Because the opinion was a dissent, one that she joined but didn’t write, and because the requested full-court rehearing never took place, the case, Planned Parenthood of Indiana and Kentucky v. Commissioner of the Indiana State Department of Health, has remained under the radar. It emerged only once during last week’s hearing, in a question by Senator Patrick Leahy, Democrat of Vermont. Judge Barrett deflected the question with an answer that struck me as close to disingenuous, and the senator, either pressed for time or not fully understanding the exchange, let the matter drop.

For that reason, and because I see this procedurally obscure case as providing the clearest indication of how Judge Barrett will approach abortion cases, it’s worth unpacking in some detail.

In 2016, the Indiana legislature passed and Gov. Mike Pence signed an abortion law with two provisions. One required clinics to treat aborted fetuses as deceased persons, by cremation or burial. The other prohibited doctors from performing an abortion knowing that the woman’s decision was based on the sex or race of the fetus or because of a prenatal diagnosis of Down syndrome or “any other disability.” A federal district judge barred enforcement of both provisions, and a Seventh Circuit panel upheld that ruling in April 2018.

One of the three judges on the panel, Daniel Manion, dissented from the fetal-remains portion of the opinion. He then said he found it “regrettable” that Supreme Court precedent required him to concur with his colleagues that the other provision was unconstitutional, acknowledging that the Supreme Court has ruled that before fetal viability, a woman has an absolute right to an abortion.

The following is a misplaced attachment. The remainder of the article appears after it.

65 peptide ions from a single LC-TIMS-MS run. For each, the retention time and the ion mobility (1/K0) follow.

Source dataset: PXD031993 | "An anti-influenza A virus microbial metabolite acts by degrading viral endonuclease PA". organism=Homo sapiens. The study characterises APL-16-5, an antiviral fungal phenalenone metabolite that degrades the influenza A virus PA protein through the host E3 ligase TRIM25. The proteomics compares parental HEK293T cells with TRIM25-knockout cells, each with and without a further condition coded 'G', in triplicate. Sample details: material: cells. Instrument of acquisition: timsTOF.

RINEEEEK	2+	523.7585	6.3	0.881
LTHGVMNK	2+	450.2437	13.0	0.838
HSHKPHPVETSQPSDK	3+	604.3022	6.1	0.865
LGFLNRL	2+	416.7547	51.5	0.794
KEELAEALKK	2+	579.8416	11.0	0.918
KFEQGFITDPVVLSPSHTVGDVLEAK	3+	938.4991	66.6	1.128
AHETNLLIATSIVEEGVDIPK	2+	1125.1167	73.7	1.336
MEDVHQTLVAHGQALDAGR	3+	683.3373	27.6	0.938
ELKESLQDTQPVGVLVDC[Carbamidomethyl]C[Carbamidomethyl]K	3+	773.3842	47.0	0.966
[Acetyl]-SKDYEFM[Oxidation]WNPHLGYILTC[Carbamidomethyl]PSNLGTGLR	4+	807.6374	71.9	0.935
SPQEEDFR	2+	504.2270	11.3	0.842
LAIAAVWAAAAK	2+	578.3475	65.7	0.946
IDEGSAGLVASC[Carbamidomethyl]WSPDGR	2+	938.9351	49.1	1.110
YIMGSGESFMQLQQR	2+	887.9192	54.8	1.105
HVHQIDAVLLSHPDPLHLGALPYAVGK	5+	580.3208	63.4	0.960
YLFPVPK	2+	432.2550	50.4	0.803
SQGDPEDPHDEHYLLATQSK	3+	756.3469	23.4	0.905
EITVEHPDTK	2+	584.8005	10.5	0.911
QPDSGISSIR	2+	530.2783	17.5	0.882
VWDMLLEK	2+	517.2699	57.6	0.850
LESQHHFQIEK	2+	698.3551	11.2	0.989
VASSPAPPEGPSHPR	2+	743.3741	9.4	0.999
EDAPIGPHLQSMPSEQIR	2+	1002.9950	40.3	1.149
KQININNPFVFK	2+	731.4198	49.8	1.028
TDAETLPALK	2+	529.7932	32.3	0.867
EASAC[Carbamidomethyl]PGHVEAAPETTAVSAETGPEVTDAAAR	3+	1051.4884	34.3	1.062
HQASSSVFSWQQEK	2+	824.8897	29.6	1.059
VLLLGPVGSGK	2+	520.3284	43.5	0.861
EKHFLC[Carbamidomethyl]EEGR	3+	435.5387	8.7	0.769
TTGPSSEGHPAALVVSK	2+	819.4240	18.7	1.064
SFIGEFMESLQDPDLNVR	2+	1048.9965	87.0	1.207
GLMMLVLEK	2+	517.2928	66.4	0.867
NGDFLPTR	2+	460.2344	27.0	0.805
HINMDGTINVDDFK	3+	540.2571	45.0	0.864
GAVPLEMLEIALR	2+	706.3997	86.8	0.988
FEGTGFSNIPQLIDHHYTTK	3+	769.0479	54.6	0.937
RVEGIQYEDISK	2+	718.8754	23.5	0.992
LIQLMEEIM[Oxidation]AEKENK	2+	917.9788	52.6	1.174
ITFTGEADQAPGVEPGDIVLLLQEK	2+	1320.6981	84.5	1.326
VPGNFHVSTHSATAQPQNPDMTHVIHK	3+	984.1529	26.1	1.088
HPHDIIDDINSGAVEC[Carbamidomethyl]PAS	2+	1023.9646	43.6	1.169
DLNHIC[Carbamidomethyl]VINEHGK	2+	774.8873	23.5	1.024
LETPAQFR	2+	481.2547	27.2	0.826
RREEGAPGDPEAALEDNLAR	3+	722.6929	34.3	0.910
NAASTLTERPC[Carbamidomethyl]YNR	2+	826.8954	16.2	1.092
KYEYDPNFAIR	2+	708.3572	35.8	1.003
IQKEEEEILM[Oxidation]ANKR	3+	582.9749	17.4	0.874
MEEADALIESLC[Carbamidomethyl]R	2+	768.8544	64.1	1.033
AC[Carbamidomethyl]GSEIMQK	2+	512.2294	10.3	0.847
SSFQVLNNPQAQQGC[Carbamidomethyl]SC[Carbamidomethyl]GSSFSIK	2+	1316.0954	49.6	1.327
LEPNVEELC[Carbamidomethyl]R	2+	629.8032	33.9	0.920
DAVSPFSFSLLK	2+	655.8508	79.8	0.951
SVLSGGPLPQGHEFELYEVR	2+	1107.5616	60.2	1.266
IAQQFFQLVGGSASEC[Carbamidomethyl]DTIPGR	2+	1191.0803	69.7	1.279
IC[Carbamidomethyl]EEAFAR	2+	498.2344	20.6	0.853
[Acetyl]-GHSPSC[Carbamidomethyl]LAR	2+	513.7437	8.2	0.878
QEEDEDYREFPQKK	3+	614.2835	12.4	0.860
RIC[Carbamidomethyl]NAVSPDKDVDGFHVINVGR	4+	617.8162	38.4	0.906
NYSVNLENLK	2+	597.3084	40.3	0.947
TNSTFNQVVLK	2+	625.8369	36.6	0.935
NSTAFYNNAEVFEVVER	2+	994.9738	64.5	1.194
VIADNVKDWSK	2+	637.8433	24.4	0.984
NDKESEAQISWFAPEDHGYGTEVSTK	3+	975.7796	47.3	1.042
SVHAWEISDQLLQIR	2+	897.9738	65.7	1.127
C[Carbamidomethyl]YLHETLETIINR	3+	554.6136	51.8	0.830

He then proceeded to rail against the court’s abortion jurisprudence in a separate 20-page opinion that contained the blithe assertion that “children with Down syndrome bring joy to everyone around them” — an observation that had no bearing on the legal issue and that coming from a 78-year-old man might well appear cavalier to a young family struggling to grasp the uncertain future that such a diagnosis portends; most families faced with a Down syndrome diagnosis choose abortion.

“Indiana made a noble attempt to protect the most vulnerable members of an already vulnerable group,” Judge Manion wrote, adding, “The Supreme Court’s abortion jurisprudence proved an insurmountable obstacle.”

The state sought rehearing before the full court on the fetal-remains provision. It did not ask the court to reconsider the validity of the provision prohibiting abortions sought for particular reasons. The court denied rehearing over the dissent of five judges in an opinion by Judge Frank Easterbrook. His opinion is a remarkable document. Even though the state had not put the prohibition portion of the statute at issue, Judge Easterbrook proceeded to address it at length, calling it “an anti-eugenics law.” Referring to the Supreme Court’s 1992 decision in Planned Parenthood v. Casey, Judge Easterbrook wrote:

Casey and other decisions hold that, until a fetus is viable, a woman is entitled to decide whether to bear a child. But there is a difference between ‘I don’t want a child’ and ‘I want a child, but only a male’ or ‘I want only children whose genes predict success in life.’ Using abortion to promote eugenic goals is morally and prudentially debatable on grounds different from those that underlay the statutes Casey considered. None of the court’s abortion decisions holds that states are powerless to prevent abortions designed to choose the sex, race, and other attributes of children.